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Renewable heat projects along Danube River

Submitted by Baerbel Epp on December 28, 2017
Danube RiverDanubeHeat helps small and medium enterprises, research and educational institutions, and public agencies draft EU funding applications. Financially supported by the German education ministry and coordinated by the Fraunhofer Institute for Solar Energy Systems ISE based in Freiburg, Germany, it consists of a network of thirteen SMEs, research and educational organisations, and municipal administrations. They are from various countries along the Danube River, such as Bosnia Herzegovina, Croatia, Moldavia, Romania, Serbia, Slovenia and Ukraine. 
Photo: iStock/_ultraforma_
 

“We intend to create at least three project applications for European funding. If they are approved, we will start implementing several technological approaches,” said Sandrin Saile, Project Manager at Fraunhofer ISE. “Solar thermal energy for heating and cooling will be a crucial part of DanubeHeat.” Saile hopes that the new endeavour will be “a useful tool for exchanging experiences and knowledge between stakeholders from industry, research and politics.”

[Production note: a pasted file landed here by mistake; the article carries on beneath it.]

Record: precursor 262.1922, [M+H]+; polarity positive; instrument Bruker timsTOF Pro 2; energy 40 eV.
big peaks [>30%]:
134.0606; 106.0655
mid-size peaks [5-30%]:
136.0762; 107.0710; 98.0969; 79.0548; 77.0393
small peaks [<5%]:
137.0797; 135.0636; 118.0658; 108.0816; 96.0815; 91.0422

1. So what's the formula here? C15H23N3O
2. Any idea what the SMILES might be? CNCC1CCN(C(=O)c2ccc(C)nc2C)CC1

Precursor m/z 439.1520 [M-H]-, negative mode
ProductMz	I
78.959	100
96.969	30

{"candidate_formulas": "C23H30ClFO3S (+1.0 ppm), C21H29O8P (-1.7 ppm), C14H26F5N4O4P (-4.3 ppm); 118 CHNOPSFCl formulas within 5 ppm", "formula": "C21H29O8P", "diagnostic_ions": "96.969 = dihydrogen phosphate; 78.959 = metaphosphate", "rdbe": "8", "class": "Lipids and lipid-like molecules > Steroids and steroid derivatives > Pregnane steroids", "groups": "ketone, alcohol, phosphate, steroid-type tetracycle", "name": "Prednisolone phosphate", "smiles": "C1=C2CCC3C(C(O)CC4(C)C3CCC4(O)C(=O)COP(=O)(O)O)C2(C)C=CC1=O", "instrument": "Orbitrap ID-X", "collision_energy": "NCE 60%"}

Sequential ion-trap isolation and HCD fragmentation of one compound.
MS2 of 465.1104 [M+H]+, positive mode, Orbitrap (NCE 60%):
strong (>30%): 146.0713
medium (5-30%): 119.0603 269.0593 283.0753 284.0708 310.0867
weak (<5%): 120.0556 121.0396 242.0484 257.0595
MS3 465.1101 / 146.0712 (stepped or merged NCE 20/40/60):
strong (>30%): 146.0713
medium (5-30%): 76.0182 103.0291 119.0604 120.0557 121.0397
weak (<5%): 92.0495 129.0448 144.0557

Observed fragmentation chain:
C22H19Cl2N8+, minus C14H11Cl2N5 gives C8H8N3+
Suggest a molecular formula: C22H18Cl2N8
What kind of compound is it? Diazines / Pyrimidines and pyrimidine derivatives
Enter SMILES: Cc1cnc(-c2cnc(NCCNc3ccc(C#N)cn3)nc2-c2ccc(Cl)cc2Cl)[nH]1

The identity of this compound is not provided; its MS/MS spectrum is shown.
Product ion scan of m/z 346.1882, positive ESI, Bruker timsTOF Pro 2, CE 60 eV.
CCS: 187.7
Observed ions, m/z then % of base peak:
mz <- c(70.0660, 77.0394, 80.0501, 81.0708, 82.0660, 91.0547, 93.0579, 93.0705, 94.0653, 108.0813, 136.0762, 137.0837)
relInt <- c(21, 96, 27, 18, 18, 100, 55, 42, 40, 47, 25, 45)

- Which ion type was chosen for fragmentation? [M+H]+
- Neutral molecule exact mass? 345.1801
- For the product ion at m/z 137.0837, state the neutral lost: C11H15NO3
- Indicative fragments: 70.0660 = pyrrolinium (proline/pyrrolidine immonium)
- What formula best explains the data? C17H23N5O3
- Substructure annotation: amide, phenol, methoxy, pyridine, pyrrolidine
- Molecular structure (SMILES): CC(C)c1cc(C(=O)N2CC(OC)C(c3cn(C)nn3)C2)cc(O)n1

The network’s partners first met in the Croatian town of Osijek on 21 November 2017 and in Romania’s capital, Bucharest, two days later. “These meetings allowed the representatives from the renewable heat industry in Eastern Europe to get to know each other,” said Saile. She added that the workshops had been used to pool resources and explore fields of interest. “We discussed the first project calls and potential topics for applications in smaller groups. One important outcome of the workshops was the formation of pre-consortia to follow up on the topics that promise the greatest potential.” Fraunhofer ISE has partnered with Berlin-based KBB Kollektorbau, a German solar thermal manufacturer, which participated in the Bucharest workshop. The collaboration is expected to continue throughout any future DanubeHeat projects. DanubeHeat is inviting other organisation to join the network: To become partners in DanubeHeat, they can register via its website.
 
The degree of solar thermal development varies from one partner country to the next. Use of the technology is more widespread in nations such as Croatia and Slovenia, which are closer to the Upper Danube, than in Bosnia Herzegovina, Moldavia and Serbia, all situated in the lower Danube region. An exchange of experiences and best practices will be a vital part of DanubeHeat, according to Saile. She hopes that “it can build bridges between these countries. By carrying out joint projects, we aim to achieve regional progress in heat supply through renewable energy.”
 
DanubeHeat: www.danubeheat.net
 
Frank Stier is a Sofia-based freelance journalist working for print and online media as well as news agencies: www.socb.de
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